Dr Justin Varney

Dr Justin Varney, National Lead for Adult Health and Wellbeing, and Gul Root, Lead Public Health Pharmacist, both of Public Health England, consider the opportunity presented by this year’s Pride Festival for health professionals to focus on the needs of the LGBT community.

Tackling health inequalities cannot be achieved if we ignore the needs of lesbian, gay, bisexual and trans people, yet too often we, as public health professionals, fail to think beyond the shopping list of diversity to consider how we can better support this specific population and meet their needs.

Health professionals including pharmacy teams, allied health professionals and the wider workforce need to be aware of and sensitive to the needs of people from the LGBT community.  

When it comes to meeting the needs of the LGBT community there is significant evidence of inequalities in:

Mental health


Alcohol and substance misuse

Sexual health and HIV

Many of these inequalities are even greater for LGBT people from ethnic minority groups, bisexuals and LGBT people living with disabilities, perhaps reflecting the compounding impacts of marginalisation and discrimination.

But it’s not just about meeting these needs, it is also about informing communities that you see them and want to engage and work with them.

The Stonewall Report Unhealthy Attitudes highlighted that about a quarter of LGBT staff working in the NHS have witnessed colleagues in patient facing roles being homophobic, biphobic or transphobic and almost a quarter had directly experienced discrimination from colleagues themselves. Sadly this experience is not restricted to the health sector but it does highlight that we still have a way to go in becoming a more inclusive society.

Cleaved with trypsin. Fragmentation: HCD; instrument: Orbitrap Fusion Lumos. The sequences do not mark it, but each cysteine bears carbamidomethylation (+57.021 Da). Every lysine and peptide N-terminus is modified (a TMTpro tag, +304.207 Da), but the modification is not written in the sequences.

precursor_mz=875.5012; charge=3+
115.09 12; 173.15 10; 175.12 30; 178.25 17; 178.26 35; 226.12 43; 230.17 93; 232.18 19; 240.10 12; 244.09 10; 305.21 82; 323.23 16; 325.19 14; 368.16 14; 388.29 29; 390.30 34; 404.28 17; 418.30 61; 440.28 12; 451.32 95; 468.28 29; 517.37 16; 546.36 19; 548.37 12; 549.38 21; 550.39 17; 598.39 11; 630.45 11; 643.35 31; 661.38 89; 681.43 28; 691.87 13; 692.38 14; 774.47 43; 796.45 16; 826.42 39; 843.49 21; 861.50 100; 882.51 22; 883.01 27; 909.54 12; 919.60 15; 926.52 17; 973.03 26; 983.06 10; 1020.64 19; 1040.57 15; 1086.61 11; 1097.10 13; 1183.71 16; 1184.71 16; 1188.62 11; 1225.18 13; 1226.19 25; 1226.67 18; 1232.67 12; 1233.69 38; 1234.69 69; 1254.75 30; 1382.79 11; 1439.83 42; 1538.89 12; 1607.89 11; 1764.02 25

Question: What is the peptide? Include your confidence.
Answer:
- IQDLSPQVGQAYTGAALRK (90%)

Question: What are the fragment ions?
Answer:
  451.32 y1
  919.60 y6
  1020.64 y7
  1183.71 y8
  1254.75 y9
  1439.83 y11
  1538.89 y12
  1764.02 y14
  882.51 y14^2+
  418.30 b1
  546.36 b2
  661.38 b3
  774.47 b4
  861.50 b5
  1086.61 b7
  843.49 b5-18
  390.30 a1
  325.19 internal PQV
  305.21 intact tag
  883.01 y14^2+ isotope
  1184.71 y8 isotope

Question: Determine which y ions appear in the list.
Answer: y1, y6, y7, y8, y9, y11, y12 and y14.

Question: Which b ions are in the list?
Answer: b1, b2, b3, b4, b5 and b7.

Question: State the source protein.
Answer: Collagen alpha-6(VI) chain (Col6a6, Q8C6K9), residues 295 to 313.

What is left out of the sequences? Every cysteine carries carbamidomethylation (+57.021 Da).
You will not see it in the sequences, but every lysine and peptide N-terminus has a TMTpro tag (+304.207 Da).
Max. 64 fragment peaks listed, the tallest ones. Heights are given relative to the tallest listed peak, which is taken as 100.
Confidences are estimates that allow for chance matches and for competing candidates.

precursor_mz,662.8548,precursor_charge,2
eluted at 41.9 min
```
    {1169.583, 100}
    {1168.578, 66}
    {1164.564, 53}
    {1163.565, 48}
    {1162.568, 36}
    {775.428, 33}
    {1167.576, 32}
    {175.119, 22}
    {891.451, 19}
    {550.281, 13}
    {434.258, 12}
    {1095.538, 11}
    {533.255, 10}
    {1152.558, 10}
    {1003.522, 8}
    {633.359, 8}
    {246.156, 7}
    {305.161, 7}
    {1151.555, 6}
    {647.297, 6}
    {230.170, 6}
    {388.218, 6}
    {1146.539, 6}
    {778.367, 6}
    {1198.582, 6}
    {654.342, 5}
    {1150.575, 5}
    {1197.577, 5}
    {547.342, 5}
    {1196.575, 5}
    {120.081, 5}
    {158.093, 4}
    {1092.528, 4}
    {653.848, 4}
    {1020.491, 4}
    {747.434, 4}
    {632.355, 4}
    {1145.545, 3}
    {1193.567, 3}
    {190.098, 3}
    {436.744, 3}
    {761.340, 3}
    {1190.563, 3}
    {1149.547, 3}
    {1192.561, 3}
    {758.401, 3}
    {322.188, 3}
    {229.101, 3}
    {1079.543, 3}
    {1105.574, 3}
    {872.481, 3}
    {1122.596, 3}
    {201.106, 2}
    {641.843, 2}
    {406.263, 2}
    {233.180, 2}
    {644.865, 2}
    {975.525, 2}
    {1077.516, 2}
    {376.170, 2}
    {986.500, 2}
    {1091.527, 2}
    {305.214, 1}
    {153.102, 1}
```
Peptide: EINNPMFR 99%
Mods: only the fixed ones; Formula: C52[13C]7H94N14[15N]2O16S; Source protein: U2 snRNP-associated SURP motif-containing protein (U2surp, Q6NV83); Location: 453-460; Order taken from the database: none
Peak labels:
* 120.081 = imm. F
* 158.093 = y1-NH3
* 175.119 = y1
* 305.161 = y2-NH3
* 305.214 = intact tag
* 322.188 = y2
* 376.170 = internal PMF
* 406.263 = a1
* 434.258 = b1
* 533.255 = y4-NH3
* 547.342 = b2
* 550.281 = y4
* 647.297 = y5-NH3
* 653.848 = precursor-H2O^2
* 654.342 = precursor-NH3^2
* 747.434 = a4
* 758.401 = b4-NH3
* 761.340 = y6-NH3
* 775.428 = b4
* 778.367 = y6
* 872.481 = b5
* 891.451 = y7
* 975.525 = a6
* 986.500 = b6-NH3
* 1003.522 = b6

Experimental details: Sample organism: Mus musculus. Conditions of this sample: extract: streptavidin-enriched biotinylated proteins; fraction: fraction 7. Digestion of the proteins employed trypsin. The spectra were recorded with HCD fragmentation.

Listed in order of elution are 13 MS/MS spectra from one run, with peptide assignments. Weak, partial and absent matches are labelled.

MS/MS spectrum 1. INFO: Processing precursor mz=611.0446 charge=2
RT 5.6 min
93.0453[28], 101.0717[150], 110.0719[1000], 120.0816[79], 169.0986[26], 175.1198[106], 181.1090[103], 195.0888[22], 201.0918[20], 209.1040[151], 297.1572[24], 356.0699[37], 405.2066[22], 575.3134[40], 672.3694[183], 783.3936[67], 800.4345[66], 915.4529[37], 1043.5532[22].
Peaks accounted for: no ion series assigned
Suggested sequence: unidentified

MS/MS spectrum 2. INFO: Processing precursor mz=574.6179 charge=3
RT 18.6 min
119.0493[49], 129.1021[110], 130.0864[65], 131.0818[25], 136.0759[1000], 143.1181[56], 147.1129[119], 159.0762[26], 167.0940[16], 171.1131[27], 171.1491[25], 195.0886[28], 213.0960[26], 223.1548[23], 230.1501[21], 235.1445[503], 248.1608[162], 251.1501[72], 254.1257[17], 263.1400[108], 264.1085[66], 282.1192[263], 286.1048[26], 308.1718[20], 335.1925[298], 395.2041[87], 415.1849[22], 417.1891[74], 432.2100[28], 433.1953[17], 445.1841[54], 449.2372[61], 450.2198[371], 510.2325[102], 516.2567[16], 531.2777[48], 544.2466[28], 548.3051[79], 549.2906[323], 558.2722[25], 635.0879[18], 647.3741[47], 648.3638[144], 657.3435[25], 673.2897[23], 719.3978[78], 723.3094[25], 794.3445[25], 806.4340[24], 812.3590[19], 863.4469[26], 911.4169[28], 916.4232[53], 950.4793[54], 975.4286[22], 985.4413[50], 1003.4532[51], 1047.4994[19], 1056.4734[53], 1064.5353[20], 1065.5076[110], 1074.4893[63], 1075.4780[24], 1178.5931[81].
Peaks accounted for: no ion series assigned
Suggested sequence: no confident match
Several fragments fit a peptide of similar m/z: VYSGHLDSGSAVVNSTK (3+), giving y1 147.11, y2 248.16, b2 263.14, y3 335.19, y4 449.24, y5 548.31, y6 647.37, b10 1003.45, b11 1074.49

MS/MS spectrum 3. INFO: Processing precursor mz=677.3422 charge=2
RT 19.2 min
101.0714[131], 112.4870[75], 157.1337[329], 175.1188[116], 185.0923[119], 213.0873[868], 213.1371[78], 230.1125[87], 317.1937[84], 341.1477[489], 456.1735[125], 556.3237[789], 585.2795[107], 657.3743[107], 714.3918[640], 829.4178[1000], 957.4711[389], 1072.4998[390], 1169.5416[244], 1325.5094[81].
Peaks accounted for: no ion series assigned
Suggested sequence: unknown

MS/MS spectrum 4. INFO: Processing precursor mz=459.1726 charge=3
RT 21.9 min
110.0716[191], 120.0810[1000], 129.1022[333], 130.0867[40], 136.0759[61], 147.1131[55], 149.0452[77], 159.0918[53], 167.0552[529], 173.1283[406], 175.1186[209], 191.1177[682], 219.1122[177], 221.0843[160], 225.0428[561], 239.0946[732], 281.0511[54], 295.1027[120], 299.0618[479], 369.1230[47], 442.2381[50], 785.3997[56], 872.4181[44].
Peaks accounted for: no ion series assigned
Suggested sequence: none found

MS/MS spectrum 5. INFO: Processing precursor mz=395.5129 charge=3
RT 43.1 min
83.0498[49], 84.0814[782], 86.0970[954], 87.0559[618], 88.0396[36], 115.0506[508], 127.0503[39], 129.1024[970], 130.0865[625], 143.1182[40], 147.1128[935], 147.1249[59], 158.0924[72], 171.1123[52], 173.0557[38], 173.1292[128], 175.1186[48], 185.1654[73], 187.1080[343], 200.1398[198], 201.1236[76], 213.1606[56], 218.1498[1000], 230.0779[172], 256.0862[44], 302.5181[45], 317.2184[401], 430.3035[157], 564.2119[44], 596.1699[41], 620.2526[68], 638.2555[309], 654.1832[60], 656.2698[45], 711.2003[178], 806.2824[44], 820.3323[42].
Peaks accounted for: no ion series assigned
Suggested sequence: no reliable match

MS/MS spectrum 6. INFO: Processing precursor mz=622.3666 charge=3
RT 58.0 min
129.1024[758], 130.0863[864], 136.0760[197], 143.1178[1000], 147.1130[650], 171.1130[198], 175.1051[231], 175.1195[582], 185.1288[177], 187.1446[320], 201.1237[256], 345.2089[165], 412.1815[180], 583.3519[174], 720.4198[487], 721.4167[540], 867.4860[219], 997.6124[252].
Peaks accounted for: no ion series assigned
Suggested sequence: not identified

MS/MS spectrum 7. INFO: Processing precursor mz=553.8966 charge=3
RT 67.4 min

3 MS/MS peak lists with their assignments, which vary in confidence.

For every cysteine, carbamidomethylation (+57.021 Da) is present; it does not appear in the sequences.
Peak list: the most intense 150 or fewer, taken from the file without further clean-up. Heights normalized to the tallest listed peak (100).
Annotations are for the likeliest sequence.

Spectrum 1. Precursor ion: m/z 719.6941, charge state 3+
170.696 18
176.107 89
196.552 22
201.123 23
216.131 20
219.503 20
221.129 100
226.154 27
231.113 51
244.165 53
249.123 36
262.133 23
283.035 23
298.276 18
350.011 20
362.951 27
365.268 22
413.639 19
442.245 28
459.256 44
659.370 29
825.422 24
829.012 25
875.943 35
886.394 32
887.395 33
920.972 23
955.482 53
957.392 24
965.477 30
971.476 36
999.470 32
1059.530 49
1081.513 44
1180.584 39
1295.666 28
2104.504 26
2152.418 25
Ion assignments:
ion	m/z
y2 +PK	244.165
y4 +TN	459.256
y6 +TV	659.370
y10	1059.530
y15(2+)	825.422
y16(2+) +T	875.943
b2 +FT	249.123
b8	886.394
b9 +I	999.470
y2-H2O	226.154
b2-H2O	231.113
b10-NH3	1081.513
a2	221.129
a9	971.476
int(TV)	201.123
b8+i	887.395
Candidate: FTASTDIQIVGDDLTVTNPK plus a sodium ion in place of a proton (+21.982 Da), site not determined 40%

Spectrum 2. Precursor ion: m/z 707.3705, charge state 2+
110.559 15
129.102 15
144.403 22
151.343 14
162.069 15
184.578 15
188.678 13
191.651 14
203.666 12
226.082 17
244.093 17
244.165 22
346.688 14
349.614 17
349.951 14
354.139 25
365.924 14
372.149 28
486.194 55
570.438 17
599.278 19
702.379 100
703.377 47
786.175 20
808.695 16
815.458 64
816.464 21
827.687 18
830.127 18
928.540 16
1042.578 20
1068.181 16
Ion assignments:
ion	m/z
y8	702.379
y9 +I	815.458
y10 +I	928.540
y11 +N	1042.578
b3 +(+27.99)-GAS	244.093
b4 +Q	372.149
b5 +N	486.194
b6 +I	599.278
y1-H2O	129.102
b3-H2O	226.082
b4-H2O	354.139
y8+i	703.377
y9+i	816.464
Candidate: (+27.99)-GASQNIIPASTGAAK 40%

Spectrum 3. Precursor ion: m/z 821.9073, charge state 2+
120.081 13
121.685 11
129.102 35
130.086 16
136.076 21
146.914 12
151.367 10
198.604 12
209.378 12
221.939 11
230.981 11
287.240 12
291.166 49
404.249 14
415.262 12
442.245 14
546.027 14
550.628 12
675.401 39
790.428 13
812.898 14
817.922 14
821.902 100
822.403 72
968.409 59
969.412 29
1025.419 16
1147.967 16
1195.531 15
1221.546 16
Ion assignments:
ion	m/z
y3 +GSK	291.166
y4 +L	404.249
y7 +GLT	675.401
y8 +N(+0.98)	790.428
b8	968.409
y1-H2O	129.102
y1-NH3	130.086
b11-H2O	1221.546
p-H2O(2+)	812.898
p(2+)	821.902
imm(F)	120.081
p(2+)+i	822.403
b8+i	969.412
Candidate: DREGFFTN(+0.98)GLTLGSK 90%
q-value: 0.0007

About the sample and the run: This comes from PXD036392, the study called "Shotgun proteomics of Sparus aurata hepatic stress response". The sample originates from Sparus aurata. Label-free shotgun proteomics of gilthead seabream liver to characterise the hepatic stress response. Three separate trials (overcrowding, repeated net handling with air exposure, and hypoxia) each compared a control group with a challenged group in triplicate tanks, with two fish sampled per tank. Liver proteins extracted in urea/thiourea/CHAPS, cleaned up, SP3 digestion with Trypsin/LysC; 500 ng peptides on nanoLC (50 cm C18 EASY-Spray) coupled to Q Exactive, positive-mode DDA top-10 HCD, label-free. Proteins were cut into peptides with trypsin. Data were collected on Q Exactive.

An individual’s journey towards self-awareness and self-identification of their sexual orientation or gender identity can happen at different stages of life. Some people will know early on as young people that they feel ‘other’ from the heterosexual and gender binary norms of society and some may take decades to find their natural identity as they work through societal and life pressures to find a way to be their true selves.

There are many opportunities to make every contact count for LGBT people and this starts with having a strong emphasis on equality and diversity training for all staff alongside engagement with local LGBT community organisations to co-produce the approach and share learning.

Within specific health improvement programmes such as the Healthy Living Pharmacy initiative there are really great opportunities to move faster and deeper in meeting the needs of these communities and an opportunity for HLP pharmacies to become safe healthcare settings for LGBT people to get support, signposting and access services from trained professionals.

But supporting LGBT people isn’t just about the services we provide, it is also about how we treat each other. Being yourself at work is key to being able to achieve both your personal and professional potential.  The evidence base that demonstrates the value to business of colleagues at all levels of the organisation being able to bring their authentic selves to work is building every day.

Public Health England, like many other employers, is committed to becoming an inclusive and compassionate employer that supports our diverse and talented workforce to truly be their authentic selves at work. For us this has been about supporting our LGBT staff through inclusive policies, visible statements of inclusion, ensuring all staff undertake diversity and inclusion training, supporting training and development opportunities for LGBT staff and ensuring that our approach to inclusion is accessible for all of our diverse and talented workforce.

The inequalities affecting LGBT people are too great to ignore and we should all step up and take pride in tackling them together.

There are a range of resources available to support organisations of all sizes to do more to tackle LGBT health inequalities, these include: